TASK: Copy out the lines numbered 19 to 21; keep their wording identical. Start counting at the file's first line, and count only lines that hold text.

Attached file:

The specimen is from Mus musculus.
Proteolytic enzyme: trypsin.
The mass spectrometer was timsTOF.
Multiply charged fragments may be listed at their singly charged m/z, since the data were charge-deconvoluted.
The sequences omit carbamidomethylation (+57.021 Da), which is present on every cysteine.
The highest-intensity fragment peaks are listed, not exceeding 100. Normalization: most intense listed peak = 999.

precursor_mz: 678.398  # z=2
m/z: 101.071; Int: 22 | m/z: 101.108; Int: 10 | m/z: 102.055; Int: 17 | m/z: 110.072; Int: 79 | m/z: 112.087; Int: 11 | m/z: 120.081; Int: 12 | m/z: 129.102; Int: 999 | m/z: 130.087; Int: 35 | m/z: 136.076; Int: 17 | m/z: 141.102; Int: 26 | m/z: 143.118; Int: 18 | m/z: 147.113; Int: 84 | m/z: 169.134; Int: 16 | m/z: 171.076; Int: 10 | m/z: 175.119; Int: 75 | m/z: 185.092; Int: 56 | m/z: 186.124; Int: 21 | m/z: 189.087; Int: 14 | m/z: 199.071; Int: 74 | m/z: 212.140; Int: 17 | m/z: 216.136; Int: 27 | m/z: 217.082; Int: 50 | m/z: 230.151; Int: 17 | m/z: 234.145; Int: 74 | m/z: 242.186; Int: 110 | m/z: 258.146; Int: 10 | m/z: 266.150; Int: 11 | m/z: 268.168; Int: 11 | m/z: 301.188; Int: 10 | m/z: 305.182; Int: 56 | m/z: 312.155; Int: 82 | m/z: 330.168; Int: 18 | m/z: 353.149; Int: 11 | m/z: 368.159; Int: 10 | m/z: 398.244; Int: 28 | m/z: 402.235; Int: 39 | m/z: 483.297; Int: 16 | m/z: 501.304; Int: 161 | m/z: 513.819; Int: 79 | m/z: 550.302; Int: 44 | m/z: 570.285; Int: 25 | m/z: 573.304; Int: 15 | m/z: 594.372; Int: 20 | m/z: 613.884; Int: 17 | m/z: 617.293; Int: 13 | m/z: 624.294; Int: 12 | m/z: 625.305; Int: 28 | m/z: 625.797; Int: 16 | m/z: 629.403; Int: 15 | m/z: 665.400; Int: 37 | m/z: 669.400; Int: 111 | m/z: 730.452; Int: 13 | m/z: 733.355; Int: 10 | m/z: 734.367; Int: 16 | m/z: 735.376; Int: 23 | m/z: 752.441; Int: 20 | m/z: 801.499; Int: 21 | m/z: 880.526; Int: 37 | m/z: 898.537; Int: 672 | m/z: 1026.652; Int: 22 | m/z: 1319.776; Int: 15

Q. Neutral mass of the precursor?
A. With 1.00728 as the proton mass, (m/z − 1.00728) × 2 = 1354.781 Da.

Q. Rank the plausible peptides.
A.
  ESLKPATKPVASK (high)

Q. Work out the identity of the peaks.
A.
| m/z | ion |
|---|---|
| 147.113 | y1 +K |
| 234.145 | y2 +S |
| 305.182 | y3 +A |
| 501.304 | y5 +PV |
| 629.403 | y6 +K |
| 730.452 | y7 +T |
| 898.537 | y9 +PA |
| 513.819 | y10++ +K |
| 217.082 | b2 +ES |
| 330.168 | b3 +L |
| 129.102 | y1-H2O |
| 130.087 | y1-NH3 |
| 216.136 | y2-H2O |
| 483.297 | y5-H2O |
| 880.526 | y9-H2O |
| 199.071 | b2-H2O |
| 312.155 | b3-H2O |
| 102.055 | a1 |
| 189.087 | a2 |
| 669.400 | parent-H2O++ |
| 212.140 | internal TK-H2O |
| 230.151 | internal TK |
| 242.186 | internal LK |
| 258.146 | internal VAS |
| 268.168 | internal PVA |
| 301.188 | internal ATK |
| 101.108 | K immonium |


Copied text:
| 234.145 | y2 +S |
| 305.182 | y3 +A |
| 501.304 | y5 +PV |